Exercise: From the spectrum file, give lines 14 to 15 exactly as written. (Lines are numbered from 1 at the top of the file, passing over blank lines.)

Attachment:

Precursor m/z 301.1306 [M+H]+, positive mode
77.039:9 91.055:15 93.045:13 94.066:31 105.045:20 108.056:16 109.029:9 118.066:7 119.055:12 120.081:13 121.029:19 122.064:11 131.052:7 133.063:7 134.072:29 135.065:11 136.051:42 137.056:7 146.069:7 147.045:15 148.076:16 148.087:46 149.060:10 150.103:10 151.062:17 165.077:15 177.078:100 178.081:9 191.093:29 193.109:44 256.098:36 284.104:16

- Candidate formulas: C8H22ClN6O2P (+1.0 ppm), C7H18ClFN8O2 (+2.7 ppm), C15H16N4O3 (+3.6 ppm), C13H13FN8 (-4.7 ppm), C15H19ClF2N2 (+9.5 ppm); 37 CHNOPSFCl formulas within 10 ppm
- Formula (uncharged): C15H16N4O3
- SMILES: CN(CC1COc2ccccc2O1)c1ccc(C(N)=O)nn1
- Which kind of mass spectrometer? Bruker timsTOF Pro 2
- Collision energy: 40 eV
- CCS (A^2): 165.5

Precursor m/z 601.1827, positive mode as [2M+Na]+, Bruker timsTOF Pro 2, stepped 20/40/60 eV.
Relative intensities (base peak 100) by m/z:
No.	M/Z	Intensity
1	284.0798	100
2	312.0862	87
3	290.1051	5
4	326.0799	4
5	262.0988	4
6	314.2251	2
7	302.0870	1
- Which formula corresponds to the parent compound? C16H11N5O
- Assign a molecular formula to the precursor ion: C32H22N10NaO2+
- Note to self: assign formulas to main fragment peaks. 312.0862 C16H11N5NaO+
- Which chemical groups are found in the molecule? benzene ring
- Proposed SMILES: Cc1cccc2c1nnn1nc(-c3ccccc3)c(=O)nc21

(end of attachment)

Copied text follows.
3	290.1051	5
4	326.0799	4